Deriving their name from the Greek term for “now”, Tora aptly fit within a downtempo contemporary cast, tentatively taking a leaf out of Glass Animals’ drowsy trip-hop playbook, twisting undulating momentum with contoured, less tricksy, overtones than the latter psych-pop purveyors. Debut album Take A Rest found the Australian outfit laying down beats in a cross-genre style that zeroed in on their ability to neatly pair quasi-chillwave with neo-soul tropes. A Force Majeure fizzles with a similarly silky aesthetic that has advanced with each consecutive record, Jo Loewenthal breathing a crooning humidity into the outfit’s honied languor, guitar flourishes snapping on occasion, slicing through the synth volume, notably on the percolating electro-pop of “Call On Me”.

Guest vocalists Angie Hudson and Asha Franco, on “Fire Apartment” and “Metanoia” respectively, volley with Loewenthal’s dulcet tones to create a deeper resonance, reinforcing a multi-angled vibration to the quartet’s palette. The brooding “Put Down Your Phone” and “When Will I Learn” lyrically links with the need to switch off and refocus on surroundings, while a melancholic title-track finds the band explicitly reflecting on a need for self-restraint and respect in a relationship: “We have a life in common / And a love unconditioned / I don’t feel like I own you / But I don’t try to”. The latter is emblematic of the band engaging with a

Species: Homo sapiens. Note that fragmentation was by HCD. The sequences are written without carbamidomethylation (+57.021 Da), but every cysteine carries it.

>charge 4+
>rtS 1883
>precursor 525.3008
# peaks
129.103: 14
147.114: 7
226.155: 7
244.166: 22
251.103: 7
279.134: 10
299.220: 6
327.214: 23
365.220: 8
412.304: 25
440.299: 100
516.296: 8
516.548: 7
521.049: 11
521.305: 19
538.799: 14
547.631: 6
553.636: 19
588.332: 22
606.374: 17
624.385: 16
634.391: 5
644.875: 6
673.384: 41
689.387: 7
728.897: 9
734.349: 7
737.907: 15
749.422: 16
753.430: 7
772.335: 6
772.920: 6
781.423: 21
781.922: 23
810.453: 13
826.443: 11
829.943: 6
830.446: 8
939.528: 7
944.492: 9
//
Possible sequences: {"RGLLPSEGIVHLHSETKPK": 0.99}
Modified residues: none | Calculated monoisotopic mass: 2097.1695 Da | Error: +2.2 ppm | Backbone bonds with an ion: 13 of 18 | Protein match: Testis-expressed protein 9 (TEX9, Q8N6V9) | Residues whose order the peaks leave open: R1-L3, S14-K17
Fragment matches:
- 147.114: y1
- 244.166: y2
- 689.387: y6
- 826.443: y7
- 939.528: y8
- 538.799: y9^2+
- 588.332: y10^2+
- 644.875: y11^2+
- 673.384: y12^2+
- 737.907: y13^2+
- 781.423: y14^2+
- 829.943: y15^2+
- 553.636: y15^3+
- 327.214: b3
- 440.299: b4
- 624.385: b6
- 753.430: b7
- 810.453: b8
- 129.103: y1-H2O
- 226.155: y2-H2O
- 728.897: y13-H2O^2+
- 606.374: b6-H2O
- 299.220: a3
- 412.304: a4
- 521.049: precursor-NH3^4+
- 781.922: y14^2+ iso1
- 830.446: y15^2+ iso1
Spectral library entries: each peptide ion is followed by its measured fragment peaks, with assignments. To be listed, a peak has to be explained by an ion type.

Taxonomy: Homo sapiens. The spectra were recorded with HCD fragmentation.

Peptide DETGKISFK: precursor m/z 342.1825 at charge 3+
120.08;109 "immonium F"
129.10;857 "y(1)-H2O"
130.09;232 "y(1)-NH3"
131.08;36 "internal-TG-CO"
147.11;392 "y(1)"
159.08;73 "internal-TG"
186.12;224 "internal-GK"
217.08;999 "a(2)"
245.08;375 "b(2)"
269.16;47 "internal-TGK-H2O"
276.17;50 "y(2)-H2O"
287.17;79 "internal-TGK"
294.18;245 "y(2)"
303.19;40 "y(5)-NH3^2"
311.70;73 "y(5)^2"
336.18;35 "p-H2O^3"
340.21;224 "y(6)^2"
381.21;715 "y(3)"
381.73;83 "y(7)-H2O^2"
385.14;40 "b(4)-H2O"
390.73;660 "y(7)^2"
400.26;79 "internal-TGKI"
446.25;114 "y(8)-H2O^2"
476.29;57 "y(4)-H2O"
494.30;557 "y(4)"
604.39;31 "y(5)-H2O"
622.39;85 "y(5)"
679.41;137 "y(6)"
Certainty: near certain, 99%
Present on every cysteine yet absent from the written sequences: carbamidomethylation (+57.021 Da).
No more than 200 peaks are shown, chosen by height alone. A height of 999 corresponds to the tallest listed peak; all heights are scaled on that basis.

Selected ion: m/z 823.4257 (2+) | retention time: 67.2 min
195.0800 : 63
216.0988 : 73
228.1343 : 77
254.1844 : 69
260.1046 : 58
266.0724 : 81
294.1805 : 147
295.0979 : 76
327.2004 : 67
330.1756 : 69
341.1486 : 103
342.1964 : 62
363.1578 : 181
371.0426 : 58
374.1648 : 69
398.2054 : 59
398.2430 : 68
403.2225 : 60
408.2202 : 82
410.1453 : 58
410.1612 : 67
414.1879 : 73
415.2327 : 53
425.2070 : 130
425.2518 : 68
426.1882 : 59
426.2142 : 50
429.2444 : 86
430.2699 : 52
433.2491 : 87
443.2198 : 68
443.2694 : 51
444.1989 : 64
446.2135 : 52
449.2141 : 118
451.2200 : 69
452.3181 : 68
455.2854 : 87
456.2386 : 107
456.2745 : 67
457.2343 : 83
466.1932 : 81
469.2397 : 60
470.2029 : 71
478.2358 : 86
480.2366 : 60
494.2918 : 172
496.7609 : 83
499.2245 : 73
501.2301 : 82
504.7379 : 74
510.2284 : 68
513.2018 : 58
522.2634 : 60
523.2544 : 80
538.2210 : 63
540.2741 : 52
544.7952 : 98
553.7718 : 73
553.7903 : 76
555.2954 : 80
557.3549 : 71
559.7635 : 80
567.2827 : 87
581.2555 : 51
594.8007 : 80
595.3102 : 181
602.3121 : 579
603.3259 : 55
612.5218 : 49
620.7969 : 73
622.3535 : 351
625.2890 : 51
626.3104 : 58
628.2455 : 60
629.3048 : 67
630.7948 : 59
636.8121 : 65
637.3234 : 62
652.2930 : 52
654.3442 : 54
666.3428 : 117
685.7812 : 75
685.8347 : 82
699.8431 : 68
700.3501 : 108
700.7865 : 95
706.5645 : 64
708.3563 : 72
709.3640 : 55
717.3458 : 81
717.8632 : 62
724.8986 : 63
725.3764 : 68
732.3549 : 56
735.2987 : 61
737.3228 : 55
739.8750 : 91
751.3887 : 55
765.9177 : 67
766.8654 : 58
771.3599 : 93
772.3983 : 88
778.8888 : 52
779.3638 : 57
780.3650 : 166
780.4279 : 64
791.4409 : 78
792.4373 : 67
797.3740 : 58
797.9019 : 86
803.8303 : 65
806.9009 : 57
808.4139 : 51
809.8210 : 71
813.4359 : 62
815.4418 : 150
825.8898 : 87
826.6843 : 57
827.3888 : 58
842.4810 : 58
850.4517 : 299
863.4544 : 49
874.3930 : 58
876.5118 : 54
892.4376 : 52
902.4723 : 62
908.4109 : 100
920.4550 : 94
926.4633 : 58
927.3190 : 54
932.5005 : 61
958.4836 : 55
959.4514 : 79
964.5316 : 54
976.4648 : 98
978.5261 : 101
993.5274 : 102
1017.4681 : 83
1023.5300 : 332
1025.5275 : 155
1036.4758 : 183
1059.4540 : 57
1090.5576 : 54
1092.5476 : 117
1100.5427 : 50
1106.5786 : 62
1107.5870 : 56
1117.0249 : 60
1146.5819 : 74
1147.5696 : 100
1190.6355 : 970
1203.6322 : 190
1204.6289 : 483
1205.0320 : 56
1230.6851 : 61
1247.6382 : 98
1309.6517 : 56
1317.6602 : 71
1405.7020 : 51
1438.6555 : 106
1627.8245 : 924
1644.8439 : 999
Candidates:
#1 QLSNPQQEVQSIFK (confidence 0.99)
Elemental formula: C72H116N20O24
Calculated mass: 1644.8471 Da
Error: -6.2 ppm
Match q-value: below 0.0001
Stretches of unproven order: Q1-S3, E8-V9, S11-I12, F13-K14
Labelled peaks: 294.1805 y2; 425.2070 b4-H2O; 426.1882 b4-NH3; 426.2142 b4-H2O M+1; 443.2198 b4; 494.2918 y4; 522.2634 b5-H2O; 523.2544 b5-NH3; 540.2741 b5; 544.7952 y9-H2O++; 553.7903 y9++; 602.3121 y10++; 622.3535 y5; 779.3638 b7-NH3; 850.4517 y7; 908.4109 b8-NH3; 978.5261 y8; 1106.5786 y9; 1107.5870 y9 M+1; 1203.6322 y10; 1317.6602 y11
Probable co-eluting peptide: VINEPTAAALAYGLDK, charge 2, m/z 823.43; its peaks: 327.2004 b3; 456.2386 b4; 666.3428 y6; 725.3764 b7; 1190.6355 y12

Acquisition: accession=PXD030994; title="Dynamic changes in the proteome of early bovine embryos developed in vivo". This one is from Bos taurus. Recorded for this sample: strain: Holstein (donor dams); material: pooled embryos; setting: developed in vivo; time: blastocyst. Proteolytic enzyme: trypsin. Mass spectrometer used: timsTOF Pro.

Playing with fresh elements, alongside well-judged collaborations further help to compound Tora’s chief harmonic and instrumental strengths. Behind the external gloss lies an introspection that grounds A Force Majeure in a clearer emotional statement than previous efforts, merging lavish sonic layers with a sympathetic sensibility, evidence of the band set on a more confessionally bound trajectory.